In this political life of Mubarak Al-Sabah, ruler of Kuwait from 1896 to 1915, B. J. Slot examines his career in unsurpassed detail, analysing its significance and presenting a balanced assessment of the man and his achievement. In doing so, he draws on a much wider range of sources than any previous biography.
Mubarak Al-Sabah took control of his tiny state in 1896, just as the Ottoman Empire seemed on the point of swallowing it up. He then played for time, kindling a hesitant British interest in Kuwait by deftly exploiting the rivalry among European powers interested in Kuwait’s strategic possibilities as the terminus of a railway – conceived as the vital link in rapid communication between Europe and India.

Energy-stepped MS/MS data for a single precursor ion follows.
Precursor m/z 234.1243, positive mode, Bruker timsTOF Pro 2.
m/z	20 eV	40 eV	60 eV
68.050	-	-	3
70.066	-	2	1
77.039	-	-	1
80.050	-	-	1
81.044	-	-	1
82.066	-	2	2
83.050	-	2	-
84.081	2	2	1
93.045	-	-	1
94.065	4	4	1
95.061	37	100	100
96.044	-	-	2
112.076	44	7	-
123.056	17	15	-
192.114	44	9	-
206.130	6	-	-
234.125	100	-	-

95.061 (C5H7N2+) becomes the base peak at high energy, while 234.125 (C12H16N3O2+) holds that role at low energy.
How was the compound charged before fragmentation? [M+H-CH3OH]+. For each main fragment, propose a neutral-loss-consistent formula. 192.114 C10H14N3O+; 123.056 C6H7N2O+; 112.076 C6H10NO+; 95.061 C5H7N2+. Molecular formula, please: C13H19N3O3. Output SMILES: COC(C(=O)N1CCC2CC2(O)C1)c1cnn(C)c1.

By the Agreement of 1899, concluded secretly, Mubarak contrived to make Kuwait a British protectorate, but in the vaguest and most deniable way. The Agreement’s very secrecy afforded him wide freedom of action, especially in tribal conflicts in the Arabian hinterland. He could be confident that well-timed overtures to Turks, Russians, Germans, French or even Persians would serve to keep Britain engaged in Kuwait’s protection.
Only with the outbreak of the First World War did Britain dare publicly to declare Kuwait a protectorate, by which time its autonomy had become an accepted fact. Mubarak’s reign was thus pivotal in establishing Kuwait as a separate and sovereign entity under international law.